In an increasingly digitized age, libraries are no longer places where readers spend hours flipping through an entire room of card catalogues to find particular books. Now, visitors to a library can simply use its online catalogue to search, make reservations, and request scanned copies of library resources. However, while revolutionizing the ways in which people interact with libraries, the advent of the Internet has also challenged the role of libraries as a major repository of information.
This leads to a vital question: Do people still need libraries in the digital age? The simple answer is yes. The deluge of information, instead of broadening people's perspective, often limits their horizon by only feeding people with what they want to see. Libraries furnish readers with not only a sense of occasion, but also opportunities to make unexpected discoveries while wandering through the shelves.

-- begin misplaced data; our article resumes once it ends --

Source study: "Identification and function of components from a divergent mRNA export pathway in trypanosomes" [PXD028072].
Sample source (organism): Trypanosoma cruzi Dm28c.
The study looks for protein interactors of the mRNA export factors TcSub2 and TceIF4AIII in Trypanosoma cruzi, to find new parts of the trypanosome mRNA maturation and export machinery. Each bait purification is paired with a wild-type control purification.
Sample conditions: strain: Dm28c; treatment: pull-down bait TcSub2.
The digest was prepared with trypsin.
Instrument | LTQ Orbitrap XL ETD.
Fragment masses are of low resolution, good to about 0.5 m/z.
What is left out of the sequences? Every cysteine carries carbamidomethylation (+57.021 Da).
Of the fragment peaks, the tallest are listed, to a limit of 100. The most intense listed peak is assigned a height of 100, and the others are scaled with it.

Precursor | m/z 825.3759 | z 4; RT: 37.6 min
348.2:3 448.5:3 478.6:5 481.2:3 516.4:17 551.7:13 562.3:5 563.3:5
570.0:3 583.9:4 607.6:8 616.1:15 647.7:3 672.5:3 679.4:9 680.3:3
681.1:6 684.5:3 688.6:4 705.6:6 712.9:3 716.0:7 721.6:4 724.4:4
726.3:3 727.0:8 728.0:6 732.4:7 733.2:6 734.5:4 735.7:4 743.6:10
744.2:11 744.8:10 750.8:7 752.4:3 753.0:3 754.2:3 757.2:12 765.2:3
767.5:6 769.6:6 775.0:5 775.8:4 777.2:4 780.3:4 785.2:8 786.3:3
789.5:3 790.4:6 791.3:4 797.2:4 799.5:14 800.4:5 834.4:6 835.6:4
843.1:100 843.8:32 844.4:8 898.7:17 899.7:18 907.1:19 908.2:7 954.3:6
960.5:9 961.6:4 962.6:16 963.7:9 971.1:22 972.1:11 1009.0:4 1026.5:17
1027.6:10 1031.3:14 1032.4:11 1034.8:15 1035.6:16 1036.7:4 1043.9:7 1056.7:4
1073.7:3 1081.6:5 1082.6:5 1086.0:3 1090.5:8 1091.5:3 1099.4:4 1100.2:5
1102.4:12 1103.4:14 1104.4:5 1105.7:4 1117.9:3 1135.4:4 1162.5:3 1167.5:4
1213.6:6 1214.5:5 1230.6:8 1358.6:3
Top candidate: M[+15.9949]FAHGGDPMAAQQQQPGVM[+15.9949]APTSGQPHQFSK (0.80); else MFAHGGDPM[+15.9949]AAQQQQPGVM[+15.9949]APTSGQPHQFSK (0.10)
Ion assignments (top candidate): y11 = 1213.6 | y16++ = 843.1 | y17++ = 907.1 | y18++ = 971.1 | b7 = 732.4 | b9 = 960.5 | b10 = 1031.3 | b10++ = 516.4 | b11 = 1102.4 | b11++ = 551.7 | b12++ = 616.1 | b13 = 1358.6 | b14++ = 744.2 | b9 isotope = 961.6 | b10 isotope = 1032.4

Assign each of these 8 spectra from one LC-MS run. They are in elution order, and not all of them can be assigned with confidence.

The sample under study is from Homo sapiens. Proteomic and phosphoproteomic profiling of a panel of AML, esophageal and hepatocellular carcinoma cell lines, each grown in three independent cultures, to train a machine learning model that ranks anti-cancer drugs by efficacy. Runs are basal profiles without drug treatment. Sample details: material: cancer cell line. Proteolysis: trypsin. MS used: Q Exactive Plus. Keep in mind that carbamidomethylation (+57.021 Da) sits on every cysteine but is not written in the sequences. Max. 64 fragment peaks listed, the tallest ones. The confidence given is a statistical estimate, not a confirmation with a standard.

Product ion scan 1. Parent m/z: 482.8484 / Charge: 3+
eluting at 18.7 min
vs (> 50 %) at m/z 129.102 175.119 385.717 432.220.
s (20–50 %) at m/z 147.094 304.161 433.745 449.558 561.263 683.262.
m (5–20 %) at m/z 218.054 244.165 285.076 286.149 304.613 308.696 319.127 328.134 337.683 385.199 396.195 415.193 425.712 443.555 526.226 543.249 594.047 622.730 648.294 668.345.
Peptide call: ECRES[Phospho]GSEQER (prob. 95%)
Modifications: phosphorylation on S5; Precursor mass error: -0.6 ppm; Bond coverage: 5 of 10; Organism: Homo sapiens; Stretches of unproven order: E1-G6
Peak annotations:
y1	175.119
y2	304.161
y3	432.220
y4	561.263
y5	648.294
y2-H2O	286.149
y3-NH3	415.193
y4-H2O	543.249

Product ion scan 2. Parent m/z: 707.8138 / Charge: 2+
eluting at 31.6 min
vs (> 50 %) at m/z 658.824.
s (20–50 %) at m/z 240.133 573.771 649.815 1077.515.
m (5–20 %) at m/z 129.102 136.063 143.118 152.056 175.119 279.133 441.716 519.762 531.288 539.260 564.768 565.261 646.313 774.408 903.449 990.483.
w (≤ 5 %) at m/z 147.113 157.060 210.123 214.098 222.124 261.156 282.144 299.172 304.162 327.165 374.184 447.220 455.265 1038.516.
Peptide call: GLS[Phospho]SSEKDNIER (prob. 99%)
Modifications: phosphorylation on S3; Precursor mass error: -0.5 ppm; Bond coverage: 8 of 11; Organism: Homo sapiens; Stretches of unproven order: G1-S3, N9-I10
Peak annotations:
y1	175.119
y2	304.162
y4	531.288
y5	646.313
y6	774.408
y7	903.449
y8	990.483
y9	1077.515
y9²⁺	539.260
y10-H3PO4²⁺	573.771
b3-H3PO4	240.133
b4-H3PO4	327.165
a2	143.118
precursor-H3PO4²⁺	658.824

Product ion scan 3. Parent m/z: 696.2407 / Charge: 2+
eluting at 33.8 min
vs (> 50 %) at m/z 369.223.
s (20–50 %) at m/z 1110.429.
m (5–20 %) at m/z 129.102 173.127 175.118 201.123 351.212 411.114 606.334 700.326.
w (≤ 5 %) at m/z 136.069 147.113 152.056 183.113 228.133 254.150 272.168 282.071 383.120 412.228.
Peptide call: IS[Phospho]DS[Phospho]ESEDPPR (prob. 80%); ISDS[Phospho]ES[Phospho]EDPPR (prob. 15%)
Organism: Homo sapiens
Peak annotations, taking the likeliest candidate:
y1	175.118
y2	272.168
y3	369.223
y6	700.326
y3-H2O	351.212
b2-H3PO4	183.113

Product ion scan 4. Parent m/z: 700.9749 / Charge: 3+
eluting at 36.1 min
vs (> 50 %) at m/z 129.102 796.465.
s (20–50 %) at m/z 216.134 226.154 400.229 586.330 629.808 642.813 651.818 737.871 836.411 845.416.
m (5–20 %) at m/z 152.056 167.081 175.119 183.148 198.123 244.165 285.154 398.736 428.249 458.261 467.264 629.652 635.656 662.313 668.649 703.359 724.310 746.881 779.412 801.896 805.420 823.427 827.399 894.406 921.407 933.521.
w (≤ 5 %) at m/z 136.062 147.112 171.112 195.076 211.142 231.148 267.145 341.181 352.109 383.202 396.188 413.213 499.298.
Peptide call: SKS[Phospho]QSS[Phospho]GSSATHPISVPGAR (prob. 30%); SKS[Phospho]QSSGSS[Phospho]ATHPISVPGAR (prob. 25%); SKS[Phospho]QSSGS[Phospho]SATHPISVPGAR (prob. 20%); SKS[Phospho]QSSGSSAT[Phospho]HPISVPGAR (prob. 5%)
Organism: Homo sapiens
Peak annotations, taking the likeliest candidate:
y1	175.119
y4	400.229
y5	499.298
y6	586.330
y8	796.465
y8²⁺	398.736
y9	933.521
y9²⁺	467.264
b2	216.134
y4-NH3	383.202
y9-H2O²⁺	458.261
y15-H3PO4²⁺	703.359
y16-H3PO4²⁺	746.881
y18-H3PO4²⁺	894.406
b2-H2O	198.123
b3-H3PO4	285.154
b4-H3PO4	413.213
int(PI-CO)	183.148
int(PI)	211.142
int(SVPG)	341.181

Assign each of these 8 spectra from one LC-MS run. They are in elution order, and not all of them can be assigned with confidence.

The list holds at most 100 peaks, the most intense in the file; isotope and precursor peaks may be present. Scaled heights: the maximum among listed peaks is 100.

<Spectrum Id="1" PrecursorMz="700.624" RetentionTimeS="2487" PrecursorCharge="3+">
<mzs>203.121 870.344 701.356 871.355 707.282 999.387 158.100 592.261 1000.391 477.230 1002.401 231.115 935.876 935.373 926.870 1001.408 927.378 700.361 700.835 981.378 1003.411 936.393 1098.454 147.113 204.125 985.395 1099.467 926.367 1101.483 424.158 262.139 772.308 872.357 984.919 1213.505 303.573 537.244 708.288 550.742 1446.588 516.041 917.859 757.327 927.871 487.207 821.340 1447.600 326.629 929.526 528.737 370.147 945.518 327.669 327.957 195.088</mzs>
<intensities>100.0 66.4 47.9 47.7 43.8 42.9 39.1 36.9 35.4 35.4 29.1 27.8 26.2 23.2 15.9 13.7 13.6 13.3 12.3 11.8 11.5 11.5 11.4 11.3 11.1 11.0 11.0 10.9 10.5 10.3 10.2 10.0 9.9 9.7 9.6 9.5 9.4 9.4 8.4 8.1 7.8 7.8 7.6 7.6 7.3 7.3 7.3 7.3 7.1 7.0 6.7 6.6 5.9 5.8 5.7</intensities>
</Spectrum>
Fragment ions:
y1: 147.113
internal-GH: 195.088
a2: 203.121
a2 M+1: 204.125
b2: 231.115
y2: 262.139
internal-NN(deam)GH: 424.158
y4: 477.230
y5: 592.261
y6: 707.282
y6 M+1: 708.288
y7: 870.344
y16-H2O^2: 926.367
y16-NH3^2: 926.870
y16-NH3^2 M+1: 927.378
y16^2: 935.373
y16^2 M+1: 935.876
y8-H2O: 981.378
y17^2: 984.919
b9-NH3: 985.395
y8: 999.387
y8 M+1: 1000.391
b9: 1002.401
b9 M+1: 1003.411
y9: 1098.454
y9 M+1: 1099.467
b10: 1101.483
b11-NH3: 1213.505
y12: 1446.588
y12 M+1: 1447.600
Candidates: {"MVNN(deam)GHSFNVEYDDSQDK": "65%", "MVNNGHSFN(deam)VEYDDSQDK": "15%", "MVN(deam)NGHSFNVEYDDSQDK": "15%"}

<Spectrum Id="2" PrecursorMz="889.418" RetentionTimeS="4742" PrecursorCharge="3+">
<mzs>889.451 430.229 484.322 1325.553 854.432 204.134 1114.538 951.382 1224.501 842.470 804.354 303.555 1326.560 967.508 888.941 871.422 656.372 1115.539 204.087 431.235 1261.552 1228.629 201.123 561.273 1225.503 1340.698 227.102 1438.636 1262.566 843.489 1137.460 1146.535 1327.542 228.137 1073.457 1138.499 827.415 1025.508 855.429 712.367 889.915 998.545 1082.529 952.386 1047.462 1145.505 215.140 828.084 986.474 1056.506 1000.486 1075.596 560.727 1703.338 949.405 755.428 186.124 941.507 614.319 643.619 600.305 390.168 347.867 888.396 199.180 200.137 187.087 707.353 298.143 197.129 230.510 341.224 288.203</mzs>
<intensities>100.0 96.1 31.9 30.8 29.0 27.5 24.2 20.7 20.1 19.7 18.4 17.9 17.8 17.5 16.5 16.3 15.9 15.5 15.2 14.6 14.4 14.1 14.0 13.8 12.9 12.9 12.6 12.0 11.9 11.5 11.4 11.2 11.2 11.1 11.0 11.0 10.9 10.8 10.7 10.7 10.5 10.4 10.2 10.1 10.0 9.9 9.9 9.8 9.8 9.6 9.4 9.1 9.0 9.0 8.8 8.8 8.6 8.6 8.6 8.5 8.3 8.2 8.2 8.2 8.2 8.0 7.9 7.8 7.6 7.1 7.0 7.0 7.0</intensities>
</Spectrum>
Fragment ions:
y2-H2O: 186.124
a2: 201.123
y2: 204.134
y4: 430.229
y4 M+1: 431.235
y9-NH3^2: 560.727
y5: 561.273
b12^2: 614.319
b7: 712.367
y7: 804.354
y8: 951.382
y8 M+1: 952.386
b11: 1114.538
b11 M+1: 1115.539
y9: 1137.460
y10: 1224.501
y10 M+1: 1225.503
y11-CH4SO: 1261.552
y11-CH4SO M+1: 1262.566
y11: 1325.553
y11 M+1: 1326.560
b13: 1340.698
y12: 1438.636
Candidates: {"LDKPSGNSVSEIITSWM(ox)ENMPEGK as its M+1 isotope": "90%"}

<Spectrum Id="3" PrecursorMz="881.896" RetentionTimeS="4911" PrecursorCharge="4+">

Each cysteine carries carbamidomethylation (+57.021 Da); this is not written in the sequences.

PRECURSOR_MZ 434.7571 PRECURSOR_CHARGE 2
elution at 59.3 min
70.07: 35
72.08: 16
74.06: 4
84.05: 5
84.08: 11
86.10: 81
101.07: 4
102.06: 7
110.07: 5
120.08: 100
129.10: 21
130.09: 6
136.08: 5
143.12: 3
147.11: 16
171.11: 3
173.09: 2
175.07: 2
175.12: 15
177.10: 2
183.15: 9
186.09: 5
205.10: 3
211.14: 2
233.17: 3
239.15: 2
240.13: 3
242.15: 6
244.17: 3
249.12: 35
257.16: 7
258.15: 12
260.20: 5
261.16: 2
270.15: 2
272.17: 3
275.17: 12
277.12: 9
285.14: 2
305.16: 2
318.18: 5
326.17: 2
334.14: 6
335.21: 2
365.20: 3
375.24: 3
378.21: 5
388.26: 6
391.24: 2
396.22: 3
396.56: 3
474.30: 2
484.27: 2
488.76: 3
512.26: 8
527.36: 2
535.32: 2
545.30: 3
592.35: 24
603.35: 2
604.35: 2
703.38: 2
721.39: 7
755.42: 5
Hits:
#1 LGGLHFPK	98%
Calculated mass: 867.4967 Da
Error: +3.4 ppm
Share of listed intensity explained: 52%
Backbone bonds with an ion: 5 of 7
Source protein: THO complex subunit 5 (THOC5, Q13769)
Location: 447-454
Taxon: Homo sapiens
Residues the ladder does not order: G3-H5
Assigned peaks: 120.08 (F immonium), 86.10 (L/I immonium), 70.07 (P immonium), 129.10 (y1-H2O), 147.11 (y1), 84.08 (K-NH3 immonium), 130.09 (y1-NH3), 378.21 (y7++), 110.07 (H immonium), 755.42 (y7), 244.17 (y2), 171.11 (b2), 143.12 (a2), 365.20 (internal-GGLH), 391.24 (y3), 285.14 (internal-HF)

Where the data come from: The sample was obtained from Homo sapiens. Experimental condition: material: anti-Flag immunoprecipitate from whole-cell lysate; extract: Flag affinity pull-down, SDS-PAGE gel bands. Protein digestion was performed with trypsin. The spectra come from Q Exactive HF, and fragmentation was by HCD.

In fact, data have shown that, by the end of 2021, the number of registered members of public libraries in China had exceeded 103 million, a 135-percent increase from that in 2012.
The past decade has seen many libraries turned into multifunctional spaces that integrate book loans, cultural events and leisure activities. A famous example is the new Guangzhou Library in Guangzhou, Guangdong Province. This library, which opened in 2012, is equipped with a canteen, a gym, an art exhibition hall and a coffee shop. Some others are also lending books to hotels and bed and breakfasts, thereby making books more accessible to readers.
This is an edited excerpt of an article published by Oriental Outlook on May 4